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Last Updated: Monday, 18 February 2008, 16:11 GMT
Kosovo: To recognise or not to recognise?
By Paul Reynolds
World affairs correspondent, BBC News website

New flag of Kosovo
Kosovo's new flag: how widely will it be recognised?

The declaration of independence by Kosovo has provoked a worldwide debate about the merits of recognising it as a state.

Several governments with breakaway movements of their own are refusing to do so. They are anxious about setting a precedent and argue against recognition on the grounds that there was no agreement between Serbia and Kosovo and no clear UN Security Council mandate.

Others have endorsed the declaration as a unique and justified move for freedom and the inevitable outcome to Kosovo's history, in which Serb troops were forced out after Nato waged war in 1999 and the province was handed over to UN control.

The numbers matter. There needs to be a critical mass of countries recognising Kosovo to enable it to develop and prosper.

The United States, which made its own declaration of independence in 1776, and whose support for Kosovo has not been in doubt, led the way in recognising Kosovo. President Bush said: "The Kosovars are now independent."

The European Union

Several major European Union member states have also swung behind Kosovo, giving it powerful support. The EU as a whole has a key role in supervising the limited form of independence that a UN report recommended for Kosovo and which Kosovo has accepted.

Britain, France, Germany and Italy all see the Kosovo move as a one-off and as the last piece of the old Yugoslav jigsaw being slotted into its new place.

However, the EU, which has no common foreign policy except by agreement, is not unified. Cyprus, Romania and Slovakia are in the No camp. So is Spain, with its own separatist Basque movement.

Foreign Minister Miguel Angel Moratinos said: "Spain is not going to recognise this unilateral declaration of independence... because it does not consider that this respects international law."

Russia

Beyond the EU, Russia is opposing independence, as it always has, again arguing that such a move should depend on there being an agreement with Serbia first.

"We are talking here of the disruption of all the basic fundamentals of international law in Europe, which is a result of years of suffering and wars and strife," said the Russian Foreign Minister Sergei Lavrov.

Russian Foreign Minister Sergei Lavrov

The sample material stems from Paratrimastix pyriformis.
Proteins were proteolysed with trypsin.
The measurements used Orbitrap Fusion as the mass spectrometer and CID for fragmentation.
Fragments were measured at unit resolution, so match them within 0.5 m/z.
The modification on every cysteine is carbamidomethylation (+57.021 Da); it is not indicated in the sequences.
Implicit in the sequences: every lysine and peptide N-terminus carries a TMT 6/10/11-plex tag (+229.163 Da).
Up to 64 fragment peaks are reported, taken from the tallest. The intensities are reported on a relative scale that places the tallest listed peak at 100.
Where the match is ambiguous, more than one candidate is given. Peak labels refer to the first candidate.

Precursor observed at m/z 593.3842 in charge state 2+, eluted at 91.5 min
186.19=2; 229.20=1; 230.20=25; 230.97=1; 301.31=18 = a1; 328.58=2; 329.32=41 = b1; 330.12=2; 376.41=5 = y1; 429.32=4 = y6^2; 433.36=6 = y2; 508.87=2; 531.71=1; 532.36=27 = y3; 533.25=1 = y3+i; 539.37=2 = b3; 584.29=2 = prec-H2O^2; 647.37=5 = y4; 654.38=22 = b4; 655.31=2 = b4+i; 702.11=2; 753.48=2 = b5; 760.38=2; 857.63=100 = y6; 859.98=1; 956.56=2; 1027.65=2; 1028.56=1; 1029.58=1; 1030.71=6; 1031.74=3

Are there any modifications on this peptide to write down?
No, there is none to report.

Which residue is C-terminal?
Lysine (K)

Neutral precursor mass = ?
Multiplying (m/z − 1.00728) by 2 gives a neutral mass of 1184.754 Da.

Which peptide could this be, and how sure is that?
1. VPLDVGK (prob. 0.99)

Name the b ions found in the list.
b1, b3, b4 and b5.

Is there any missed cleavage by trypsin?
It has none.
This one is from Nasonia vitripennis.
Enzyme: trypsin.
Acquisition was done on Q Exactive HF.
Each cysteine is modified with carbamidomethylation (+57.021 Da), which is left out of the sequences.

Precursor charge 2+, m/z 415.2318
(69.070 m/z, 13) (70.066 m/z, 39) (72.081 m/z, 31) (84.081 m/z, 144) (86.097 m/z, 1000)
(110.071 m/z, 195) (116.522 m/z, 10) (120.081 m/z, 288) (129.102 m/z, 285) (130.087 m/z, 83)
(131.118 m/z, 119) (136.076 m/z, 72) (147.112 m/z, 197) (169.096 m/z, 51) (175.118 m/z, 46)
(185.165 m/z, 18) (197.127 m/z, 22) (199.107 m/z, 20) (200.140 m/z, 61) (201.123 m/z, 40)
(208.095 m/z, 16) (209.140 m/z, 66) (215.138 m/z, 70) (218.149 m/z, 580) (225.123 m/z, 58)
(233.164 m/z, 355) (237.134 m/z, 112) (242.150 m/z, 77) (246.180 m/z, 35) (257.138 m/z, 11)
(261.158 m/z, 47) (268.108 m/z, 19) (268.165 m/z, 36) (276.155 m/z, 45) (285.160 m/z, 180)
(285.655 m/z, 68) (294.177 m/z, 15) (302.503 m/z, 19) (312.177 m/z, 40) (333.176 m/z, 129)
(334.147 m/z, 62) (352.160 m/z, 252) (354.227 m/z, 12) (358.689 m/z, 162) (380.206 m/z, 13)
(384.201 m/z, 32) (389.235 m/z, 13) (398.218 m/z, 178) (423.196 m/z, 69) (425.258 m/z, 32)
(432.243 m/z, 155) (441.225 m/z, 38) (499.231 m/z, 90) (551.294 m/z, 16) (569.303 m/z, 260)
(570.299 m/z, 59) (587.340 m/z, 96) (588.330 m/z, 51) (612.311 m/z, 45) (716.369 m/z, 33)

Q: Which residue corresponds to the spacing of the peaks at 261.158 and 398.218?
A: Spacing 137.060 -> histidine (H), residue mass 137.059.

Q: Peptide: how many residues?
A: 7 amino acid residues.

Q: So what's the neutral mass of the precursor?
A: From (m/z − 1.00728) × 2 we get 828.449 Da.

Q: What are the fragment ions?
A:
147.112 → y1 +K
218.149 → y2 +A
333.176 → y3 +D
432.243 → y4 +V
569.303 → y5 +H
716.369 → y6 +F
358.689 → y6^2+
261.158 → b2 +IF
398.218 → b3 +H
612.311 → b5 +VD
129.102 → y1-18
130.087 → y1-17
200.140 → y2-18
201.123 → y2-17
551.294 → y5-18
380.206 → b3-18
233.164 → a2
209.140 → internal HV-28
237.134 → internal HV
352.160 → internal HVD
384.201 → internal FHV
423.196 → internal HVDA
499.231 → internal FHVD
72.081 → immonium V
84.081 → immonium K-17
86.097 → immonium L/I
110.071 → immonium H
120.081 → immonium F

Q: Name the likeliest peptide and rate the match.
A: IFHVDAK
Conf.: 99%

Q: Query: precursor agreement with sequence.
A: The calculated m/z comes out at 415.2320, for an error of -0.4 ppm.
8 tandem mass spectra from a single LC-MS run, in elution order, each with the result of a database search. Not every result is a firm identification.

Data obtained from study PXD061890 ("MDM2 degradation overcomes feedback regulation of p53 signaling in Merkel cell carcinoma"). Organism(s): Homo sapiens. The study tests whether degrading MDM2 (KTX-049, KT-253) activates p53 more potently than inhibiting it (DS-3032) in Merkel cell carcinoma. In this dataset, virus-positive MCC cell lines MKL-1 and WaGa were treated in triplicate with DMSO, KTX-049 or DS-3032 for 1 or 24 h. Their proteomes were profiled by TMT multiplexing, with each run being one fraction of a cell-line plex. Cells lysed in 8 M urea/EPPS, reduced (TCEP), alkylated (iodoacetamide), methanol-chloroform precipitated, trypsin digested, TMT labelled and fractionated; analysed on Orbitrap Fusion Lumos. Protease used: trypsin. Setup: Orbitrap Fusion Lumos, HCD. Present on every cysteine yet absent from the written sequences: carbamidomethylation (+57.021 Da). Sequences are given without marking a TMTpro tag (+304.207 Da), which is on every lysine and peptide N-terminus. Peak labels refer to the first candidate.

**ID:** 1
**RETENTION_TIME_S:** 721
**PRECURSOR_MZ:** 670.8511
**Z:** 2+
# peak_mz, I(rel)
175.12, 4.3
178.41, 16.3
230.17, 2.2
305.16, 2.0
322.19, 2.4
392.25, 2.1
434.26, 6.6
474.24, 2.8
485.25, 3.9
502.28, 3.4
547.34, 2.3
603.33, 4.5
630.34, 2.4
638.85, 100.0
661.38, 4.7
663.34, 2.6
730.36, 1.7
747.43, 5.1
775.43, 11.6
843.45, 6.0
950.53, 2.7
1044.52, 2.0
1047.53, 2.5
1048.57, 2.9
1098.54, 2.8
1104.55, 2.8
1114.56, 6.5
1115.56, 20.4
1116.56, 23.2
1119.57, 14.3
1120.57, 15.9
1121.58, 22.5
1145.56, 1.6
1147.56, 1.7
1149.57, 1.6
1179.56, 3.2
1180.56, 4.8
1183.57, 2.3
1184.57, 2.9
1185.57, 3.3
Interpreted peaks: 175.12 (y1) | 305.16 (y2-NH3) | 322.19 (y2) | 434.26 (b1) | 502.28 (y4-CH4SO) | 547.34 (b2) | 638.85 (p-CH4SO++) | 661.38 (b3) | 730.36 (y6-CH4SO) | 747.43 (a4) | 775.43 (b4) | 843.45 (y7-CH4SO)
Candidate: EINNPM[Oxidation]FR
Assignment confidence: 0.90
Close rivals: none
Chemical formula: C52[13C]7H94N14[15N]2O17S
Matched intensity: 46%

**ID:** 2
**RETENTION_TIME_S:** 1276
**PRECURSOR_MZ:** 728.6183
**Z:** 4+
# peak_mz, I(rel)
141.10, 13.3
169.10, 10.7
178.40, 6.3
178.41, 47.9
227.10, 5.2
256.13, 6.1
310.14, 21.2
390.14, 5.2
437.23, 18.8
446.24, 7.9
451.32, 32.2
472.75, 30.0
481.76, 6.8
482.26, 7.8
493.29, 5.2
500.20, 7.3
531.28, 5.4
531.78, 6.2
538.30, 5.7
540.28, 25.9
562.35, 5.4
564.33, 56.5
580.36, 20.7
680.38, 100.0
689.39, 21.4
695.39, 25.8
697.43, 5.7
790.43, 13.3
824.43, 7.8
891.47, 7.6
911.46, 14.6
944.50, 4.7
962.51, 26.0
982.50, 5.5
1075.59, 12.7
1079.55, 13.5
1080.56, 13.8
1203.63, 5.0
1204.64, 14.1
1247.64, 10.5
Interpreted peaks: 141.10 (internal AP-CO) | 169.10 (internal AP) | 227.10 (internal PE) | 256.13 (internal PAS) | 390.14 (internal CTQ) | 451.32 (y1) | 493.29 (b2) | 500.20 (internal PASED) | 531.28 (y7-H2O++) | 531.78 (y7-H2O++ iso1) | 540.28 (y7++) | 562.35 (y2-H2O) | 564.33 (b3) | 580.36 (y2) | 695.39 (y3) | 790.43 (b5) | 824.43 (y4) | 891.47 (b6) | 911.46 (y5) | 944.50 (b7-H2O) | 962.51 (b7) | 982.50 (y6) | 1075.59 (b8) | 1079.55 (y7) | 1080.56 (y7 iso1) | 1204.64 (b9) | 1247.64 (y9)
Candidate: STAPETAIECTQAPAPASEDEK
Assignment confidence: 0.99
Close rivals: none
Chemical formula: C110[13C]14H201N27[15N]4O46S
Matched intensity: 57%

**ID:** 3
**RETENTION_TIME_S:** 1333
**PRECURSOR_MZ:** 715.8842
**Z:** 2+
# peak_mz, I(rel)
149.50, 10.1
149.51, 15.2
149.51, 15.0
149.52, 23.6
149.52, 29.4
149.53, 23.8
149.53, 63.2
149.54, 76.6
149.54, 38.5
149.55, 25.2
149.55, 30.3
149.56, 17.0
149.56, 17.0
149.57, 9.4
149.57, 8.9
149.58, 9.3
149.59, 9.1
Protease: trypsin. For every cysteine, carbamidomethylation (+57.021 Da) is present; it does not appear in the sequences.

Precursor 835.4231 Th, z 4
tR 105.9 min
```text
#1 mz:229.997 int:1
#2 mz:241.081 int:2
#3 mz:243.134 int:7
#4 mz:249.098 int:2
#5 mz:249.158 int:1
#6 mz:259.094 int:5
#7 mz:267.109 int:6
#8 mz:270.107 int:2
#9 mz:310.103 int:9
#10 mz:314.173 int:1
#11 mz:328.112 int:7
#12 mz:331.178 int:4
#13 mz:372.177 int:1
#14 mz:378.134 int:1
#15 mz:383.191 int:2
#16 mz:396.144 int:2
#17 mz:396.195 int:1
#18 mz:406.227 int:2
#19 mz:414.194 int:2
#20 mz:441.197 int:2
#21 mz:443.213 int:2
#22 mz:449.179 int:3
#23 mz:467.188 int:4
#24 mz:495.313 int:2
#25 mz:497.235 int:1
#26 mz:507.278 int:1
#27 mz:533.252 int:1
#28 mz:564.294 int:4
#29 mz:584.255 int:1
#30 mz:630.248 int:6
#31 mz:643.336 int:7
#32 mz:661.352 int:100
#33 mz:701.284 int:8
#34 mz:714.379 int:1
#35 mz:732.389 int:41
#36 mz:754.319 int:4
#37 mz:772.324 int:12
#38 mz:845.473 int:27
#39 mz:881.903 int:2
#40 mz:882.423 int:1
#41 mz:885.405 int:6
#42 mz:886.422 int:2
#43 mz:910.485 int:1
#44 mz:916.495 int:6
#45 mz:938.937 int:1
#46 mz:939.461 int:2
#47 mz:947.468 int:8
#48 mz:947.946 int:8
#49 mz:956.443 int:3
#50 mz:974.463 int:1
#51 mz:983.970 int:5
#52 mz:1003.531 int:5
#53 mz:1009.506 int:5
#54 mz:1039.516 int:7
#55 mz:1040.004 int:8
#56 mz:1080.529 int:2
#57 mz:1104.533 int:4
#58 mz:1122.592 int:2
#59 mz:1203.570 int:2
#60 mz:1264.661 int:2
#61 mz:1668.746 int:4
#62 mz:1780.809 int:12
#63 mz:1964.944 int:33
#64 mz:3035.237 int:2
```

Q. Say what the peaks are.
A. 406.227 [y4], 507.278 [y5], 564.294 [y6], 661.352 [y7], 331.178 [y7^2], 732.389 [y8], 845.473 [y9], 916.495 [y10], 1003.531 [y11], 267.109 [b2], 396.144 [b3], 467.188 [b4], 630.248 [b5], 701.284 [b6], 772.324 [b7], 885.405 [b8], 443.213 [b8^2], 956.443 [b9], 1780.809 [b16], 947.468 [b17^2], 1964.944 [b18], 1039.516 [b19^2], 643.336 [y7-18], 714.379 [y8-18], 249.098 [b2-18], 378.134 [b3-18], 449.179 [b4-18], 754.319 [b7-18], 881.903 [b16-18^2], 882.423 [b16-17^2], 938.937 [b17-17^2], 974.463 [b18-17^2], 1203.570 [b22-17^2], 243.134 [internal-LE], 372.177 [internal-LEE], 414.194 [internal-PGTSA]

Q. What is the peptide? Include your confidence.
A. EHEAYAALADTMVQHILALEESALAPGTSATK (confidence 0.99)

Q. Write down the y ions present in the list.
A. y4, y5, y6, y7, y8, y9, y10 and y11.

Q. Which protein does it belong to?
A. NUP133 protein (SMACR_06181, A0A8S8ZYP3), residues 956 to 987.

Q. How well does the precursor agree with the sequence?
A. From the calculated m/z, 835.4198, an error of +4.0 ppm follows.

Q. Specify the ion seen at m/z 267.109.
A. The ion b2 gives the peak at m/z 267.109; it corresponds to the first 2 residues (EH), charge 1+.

Russia's Sergei Lavrov calls it a "disruption of fundamentals"

"It would undermine the basics of security in Europe... It would inevitably result in a chain reaction in many parts of the world, including Europe and elsewhere."

One question is whether Russia will now more actively support the demands of two regions of Georgia for secession.

South Ossetian leader Eduard Kokoyty said: "Both South Ossetia and Abkhazia have more political and legal grounds for their independence than Kosovo... we can clearly see a policy of double standards."

China

China indicated its opposition, perhaps with Taiwan in mind.

"China expresses its deep concern about Kosovo's unilateral declaration of independence," the Foreign Ministry spokesman Liu Jianchao said.

Taiwan spoke in favour of Kosovo. "Our consistent position is that we want to develop relations with any free and democratic country," spokeswoman Phoebe Yeh said.

To which the Chinese spokesman replied: "It is known to all that Taiwan, as a part of China, has no right and qualification at all to make the so-called recognition."

Israel, with negotiations for a neighbouring state of Palestine ongoing, was cautious, refusing to give an immediate position. Israel itself declared its independence in 1948.

Precedent?

Regions with aspirations of independence of their own are using the Kosovo declaration as a potential precedent for them.

"I salute the independence of Kosovo. No people can be forced to live under the rule of another," said Mehmet Ali Talat, leader of the Turkish Cypriots.

Kosovo is "a lesson in how to resolve conflicts of identity and membership, peacefully and democratically," said Miren Askarate, spokeswoman for the Basque regional government in northern Spain.

The chairman of the breakaway Transdniester region of Moldova, Yevgeny Shevchuk, said: "We believe that a new era started and a new system of international relations was formed the moment part of a country, based on a series of historical developments, decided to live independently, and this country can gain recognition."

Paul.Reynolds-INTERNET@bbc.co.uk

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